When celebrities die – Why are we still so ‘shocked’ by death?

Yesterday, the news reported that Cilla Black – one of the UK’s ‘national treasures’ of entertainment, had died. The Media was ‘shocked and saddened’ by the news. bafta_arrivals_4_wenn2748821 Then social media saw a flurry of posts as people shared their own ‘shock’ at her death.

Cilla? Dead? That cannot be? Even Bruce Forsyth said he was shocked… perhaps because being 87 himself, he considers her to be far too young. Continue reading “When celebrities die – Why are we still so ‘shocked’ by death?”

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The significance of memorial flowers

Today is Remembrance Day and war memorials all over the country are displaying poppy wreaths in memory of those who lost their lives serving our country. The Tower of London featured a magnificent and moving poppy tribute this year.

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888,246 poppies at the Tower of London commemorating each British and Colonial casualty from WWI

It got me thinking about the symbolism of memorial flowers and what that means to me now.
Continue reading “The significance of memorial flowers”

Halloween just got scary

[I didn’t post this blog about Halloween at the time, I suppose to avoid offending anyone or to put a damper on the fun, but reading back on it, it’s certainly worth sharing. It’s not a major worry for me now, and who knows how I’ll feel about it in the years to come, but it’s a classic example of how trauma and grief can distort things.]

Continue reading “Halloween just got scary”

The heartache of decluttering after Abi died 

Ever since I had children, I’ve been bagging up clothes and toys for either car boot sales or charity shops, although it always seems the more I ‘recycle’ the more ‘stuff’ comes back into the house!

It’s been a long time since we did a car boot…  I say ‘we’ as normally Abi and I would get up at dawn to go and do one together, she really helped with setting up, tidying and selling – it was fun.

Continue reading “The heartache of decluttering after Abi died “

Shared article: We should not be isolated in mourning

To those who are grieving (and those trying to understand grief) please read this incredibly insightful article. I found myself saying yes throughout reading it. It speaks for so many.

‘…the first year is supposed to be the worst. It’s all still raw. …in some ways, the second year is harder. That’s when you realise they really aren’t coming back. It’s a horrible epiphany that can coincide with everyone else imagining you’re over the worst. But as someone once said: “Grief lasts longer than sympathy, which is one of the tragedies of the grieving.’

http://www.walesonline.co.uk/news/news-opinion/carolyn-hitt-should-not-isolated-6894754

The girl with the dragonfly tattoo

I decided to change my blog name to something more hopeful and settled for Chasing Dragonflies. So, what is it with all the dragonflies anyway?

While we were researching readings for Abi’s funeral, we came across the story ‘Water Bugs and Dragonflies’ (I’ve posted the full story here). As the story explained, we can never see what waits for us outside this world until we get there, but it is more beautiful than we can ever imagine. We are content, perfect and free…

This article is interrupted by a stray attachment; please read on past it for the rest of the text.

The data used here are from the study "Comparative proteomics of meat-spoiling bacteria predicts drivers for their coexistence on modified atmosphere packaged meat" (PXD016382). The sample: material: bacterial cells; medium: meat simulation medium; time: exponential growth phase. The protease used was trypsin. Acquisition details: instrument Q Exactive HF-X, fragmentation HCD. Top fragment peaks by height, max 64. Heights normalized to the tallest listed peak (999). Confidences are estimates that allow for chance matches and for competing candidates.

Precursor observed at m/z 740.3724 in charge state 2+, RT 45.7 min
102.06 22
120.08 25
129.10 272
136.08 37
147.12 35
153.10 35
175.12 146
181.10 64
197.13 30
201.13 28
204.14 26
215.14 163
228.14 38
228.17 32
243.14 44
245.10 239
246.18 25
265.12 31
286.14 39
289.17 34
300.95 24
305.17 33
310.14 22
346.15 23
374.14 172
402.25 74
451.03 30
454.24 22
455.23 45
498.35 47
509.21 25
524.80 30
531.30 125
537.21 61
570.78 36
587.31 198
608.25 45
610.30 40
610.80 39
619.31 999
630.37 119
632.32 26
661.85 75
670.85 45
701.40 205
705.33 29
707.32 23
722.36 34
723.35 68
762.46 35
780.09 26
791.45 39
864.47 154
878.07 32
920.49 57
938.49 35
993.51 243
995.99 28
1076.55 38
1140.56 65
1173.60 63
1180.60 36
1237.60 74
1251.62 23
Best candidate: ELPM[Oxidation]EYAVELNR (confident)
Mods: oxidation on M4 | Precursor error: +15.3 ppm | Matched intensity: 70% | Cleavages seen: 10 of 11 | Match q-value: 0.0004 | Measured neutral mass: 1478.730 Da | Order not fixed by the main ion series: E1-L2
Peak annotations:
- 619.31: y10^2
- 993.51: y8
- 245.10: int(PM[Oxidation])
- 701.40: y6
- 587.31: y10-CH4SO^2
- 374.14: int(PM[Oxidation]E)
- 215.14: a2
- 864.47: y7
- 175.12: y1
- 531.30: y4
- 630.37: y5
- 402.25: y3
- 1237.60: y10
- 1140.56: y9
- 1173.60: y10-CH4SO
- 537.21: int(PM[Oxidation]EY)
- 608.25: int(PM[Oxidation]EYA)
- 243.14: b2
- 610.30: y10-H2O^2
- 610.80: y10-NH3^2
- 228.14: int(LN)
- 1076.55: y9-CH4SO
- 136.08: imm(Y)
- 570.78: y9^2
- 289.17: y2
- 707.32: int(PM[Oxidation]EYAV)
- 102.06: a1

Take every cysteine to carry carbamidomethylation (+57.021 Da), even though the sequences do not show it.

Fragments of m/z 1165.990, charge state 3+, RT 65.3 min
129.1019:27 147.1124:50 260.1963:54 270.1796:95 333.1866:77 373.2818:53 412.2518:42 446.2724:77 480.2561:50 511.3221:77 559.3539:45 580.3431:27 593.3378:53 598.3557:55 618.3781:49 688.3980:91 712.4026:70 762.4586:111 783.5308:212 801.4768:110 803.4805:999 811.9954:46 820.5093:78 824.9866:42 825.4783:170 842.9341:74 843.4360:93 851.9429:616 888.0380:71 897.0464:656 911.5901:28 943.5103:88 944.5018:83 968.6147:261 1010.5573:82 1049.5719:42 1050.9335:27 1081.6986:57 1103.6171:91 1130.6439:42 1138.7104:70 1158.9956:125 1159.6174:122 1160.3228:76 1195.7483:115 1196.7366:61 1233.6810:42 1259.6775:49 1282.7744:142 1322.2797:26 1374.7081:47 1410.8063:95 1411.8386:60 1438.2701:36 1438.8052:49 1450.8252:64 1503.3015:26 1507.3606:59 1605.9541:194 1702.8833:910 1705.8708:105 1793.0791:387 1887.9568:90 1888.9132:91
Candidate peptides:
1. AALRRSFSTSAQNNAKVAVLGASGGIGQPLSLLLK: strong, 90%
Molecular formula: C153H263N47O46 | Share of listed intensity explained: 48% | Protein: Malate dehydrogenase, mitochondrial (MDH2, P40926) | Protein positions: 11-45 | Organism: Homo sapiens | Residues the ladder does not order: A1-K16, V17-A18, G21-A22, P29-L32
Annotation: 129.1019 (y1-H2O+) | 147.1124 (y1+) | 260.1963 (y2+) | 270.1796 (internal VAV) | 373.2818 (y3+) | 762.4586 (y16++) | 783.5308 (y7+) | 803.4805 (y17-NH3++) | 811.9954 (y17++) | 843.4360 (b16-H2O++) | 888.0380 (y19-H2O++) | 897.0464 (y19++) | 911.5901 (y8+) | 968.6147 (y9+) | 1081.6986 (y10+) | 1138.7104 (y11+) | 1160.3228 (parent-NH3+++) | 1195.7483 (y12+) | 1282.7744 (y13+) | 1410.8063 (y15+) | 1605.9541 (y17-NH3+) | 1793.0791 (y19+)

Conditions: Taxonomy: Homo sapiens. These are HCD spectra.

Continue reading “The girl with the dragonfly tattoo”

Counting your blessings after the death of your child

At times in the past year, I’ve heard it suggested that at least we have our other children to keep us going. It’s never said to mean that Abi’s death was any less distressing, but as a way to comfort and reassure.

I’ve often thought this myself too. When I feel mournful, I consider how it’s my two children needing me that gets me out of bed, that stops me feeling too sorry for myself and gives me a reason to live on. But it’s a constant struggle between the despair of my loss and being ‘thankful for my lot’.

Continue reading “Counting your blessings after the death of your child”

Family comforts … but who’s comforting who?

The death of a child, quite naturally, has a huge impact on an entire family and the aftershocks can be widespread and ongoing. In my case, my immediate family (husband and other two children) were emotionally torn, yet we had to find a way to continue to live our lives together, finding new routines and ways to be without pausing.

It’s without doubt that our relationships with one another have changed in some ways; thankfully, we are strong and this has bonded us further together, but it’s certainly no smooth path as each of us battles with our individual feelings, worries and fears.

Continue reading “Family comforts … but who’s comforting who?”

Balancing the kindness of strangers…

[Taken from notes written around July 2013]

After Abi died, we kept people informed via Facebook, which was a great help to us as it saved having to contact lots of people at an impossibly difficult time and also prevented any misunderstanding about what had happened to her – many people who knew Abi were incredibly worried… Very soon, someone had set up a dedicated Facebook page in Abi’s memory, which rapidly spread and had around 700 likes.

Continue reading “Balancing the kindness of strangers…”

Jesus wept

One of the shortest sentences in the Bible has had a great impact on me and shows us that, despite all that he knew, Jesus didn’t gloss over the harsh reality of grief:

‘Jesus wept.’ (John 11:35)

Jesus wept at the death of Lazarus, as He had arrived too late to save him, before He then resurrected him. He shared in the unquestionable sorrow and pain that Lazarus’s death brought to those closest to him. He understood that death is a sad thing, but, most importantly, he made it okay to grieve. He mourned with the mourners. Belief in eternal life isn’t all glorious, Jesus knew we had to die in order to be with the Father and he felt the sorrow of parting just as we do.